“It was always the plan to go to that race then on to today. I was cursing at the second last as I thought the plan had come unstuck. She battled on really well and they went a good tempo, which really suited her.

“She is much more settled these days. Last year she didn’t stay, but certainly that intermediate trip suits her in these conditions.”

Fry has earmarked another Listed event at Warwick next month for Whitehotchillifili ahead of a potential outing in the David Nicholson Mares’ Hurdle at the Cheltenham Festival, for which she was introduced at 33-1 by Paddy Power.

He added: “There is another mares’ Listed race at Warwick over two-five in February and, all being well, that is where she will go hopefully. Conditions won’t be too dissimilar to today.

“She ran a good race in the mares’ novice at Cheltenham finishing sixth. Ground conditions would need to be in her favour to go back to the Festival.”

Bold show anticipated as Metier takes Tolworth test

Harry Fry believes Metier has everything in his favour ahead of his bid for Grade One honours in the Unibet Tolworth Hurdle at Sandown.

A 150,000 guineas purchase last year after displaying smart form on the Flat in Ireland, the son of Mastercraftsman made an excellent start to his jumping career on his debut for new connections at Newton Abbot in October.

Metier doubled his tally with a dominant front-running victory at Ascot last month and is well fancied to complete his hat-trick in this weekend’s top-level feature.

“He’s in good form, he has form in the ground and a stiff two miles will suit him,” said Fry.

“We’re really looking forward to seeing if he can continue on an upward curve.”

The Michael Scudamore-trained Do Your Job won a couple of minor races at Ffos Las and Ayr in October, before filling the runner-up spot behind Llandinabo Lad in a Listed contest at Haydock.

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Do Your Job in action at Haydock
Do Your Job in action at Haydock (Mike Egerton/PA)

The winner has since finished second in a Grade Two at Ascot to give the form some substance.

Scudamore said of Do Your Job: “He goes there in great form and didn’t run a bad race at Haydock. In hindsight, things probably didn’t quite go to plan that day. I’m not saying we’d have won, but with different tactics, perhaps we might have finished closer to the winner.

“The form doesn’t look too bad now. We probably have to step up again on Saturday, but there’s no reason why he shouldn’t handle the track and he’s handled that ground before.

“He deserves his place in the field.”

Ben Pauling’s Shakem Up’Arry, who is owned by football manager Harry Redknapp, brings plenty of jumping experience to the table as a second-season novice.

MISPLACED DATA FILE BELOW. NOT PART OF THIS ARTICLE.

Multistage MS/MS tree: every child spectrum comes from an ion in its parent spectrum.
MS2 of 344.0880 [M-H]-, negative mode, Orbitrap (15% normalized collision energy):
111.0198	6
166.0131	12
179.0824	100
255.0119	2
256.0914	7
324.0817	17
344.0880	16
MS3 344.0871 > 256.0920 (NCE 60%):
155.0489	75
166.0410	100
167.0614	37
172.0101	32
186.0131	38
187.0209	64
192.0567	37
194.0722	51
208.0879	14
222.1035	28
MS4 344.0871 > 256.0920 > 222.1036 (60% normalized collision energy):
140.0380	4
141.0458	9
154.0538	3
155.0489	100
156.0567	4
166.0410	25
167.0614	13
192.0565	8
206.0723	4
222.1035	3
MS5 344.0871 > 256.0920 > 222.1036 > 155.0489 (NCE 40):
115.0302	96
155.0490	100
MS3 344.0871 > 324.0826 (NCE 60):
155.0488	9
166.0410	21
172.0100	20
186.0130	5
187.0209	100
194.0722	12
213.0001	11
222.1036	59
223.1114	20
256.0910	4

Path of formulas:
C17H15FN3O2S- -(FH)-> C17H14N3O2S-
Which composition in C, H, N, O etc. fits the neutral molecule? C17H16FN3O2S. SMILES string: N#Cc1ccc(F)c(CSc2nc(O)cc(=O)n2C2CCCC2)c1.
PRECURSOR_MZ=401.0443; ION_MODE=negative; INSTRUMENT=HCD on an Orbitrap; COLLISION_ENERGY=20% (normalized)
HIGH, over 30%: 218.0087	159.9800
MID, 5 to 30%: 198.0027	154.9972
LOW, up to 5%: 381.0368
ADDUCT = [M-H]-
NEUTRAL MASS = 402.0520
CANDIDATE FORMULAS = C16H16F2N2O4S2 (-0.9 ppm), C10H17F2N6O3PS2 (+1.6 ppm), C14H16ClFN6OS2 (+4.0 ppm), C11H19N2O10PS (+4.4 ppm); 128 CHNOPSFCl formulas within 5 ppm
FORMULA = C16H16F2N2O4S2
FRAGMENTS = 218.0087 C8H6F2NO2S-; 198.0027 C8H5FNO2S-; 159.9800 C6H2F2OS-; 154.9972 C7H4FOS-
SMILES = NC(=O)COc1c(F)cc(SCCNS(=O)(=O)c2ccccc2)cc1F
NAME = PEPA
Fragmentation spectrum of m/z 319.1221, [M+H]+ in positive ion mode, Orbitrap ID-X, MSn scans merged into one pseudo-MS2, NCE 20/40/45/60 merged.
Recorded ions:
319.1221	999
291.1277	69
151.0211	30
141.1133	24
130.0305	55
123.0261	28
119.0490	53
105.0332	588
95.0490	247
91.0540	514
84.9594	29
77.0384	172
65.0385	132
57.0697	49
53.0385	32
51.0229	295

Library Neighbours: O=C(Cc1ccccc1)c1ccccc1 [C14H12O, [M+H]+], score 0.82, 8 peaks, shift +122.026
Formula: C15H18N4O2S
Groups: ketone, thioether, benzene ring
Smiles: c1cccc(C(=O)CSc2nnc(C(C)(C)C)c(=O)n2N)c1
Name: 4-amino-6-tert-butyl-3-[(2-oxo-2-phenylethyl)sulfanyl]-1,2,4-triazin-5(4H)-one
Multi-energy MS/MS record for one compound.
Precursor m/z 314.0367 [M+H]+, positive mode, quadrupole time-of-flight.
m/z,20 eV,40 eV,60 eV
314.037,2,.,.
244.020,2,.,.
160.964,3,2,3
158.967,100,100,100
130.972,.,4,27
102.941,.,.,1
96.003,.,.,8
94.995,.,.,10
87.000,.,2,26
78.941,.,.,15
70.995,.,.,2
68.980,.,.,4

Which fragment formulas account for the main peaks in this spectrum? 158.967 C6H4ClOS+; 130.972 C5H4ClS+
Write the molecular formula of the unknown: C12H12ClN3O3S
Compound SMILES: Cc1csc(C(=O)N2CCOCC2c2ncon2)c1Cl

The Flemensfirth gelding chased home the brilliant Shishkin in a novice hurdle at Newbury last term, before finishing down the field in the Ballymore at the Cheltenham Festival, but he has subsequently turned in two sound efforts.

“I think he’ll run a massive race on Saturday. He’s a very nice horse who is 100 per cent a chaser for next season, but two miles on soft ground around Sandown is about as ideal as you could get for him really,” said Pauling.

“He’s in good form and had a solid run to finish fourth in a handicap at Haydock last time out. I hope he’ll run a nice race.”

Galice Macalo is a leading contender
Galice Macalo is a leading contender (Alan Crowhurst/PA)

Jane Williams saddles Galice Macalo, who after winning at Warwick and Stratford in October, finished runner-up in a competitive Listed handicap hurdle over this course and distance four weeks ago.

The trainer’s son Chester Williams takes the ride, and said: “I can’t wait to ride her – she is a very exciting mare. She has done everything right this season and was probably unlucky to be beaten by a good horse last time.

“She is very progressive. We know that the track and trip suit her well and she loves deep ground.

“She has got to go there with every chance. It would be lovely to get a Grade One on the CV.”

Grandeur D’Ame (Oliver Sherwood), Smurphy Enki (Chris Gordon) and Tile Tapper (Chris Honour) complete the field.

Seven to take on Metier in Tolworth

Metier is set to face seven rivals when he puts his unbeaten record over obstacles on the line in Sandown’s Unibet Tolworth Novices’ Hurdle.

Formerly trained on the Flat in Ireland by Andrew Slattery, the Mastercraftsman gelding subsequently changed hands for 150,000 guineas to pursue a jumping career with Harry Fry.

He made an impressive start for his new connections at Newton Abbot in October – and having since followed up with a dominant front-running victory at Ascot, Metier is well fancied to complete his hat-trick in Saturday’s Grade One feature.

Metier’s rider Sean Bowen said: “He has done everything right in his two runs so far, in that he has jumped and travelled well.

“I think Sandown will suit him well. For a Flat horse he stays very well, and the softer the better it is for him. It looks like it will be fairly testing, so that will suit.

“He was a decent stayer on the Flat, but he is just a hardy, tough horse that enjoys his jumping.

“My only Grade One win is on If The Cap Fits, but hopefully he can give me another one on Saturday.”

The biggest threat, according to bookmakers, is the Jane Williams-trained filly Galice Macalo. After winning at Warwick and Stratford in October, she finished runner-up in a competitive Listed handicap hurdle over this course and distance four weeks ago.

Adrimel bids to make it three from three over hurdles for trainer Tom Lacey and four-time champion jockey Richard Johnson, following wins at this venue and Haydock this term.

Ben Pauling’s Shakem Up’Arry, who is owned by football manager Harry Redknapp, brings plenty of jumping experience to the table as a second-season novice.

Do Your Job (Michael Scudamore), Grandeur D’Ame (Oliver Sherwood), Smurphy Enki (Chris Gordon) and Tile Tapper (Chris Honour) are the other hopefuls.

Metier in mix among Tolworth dozen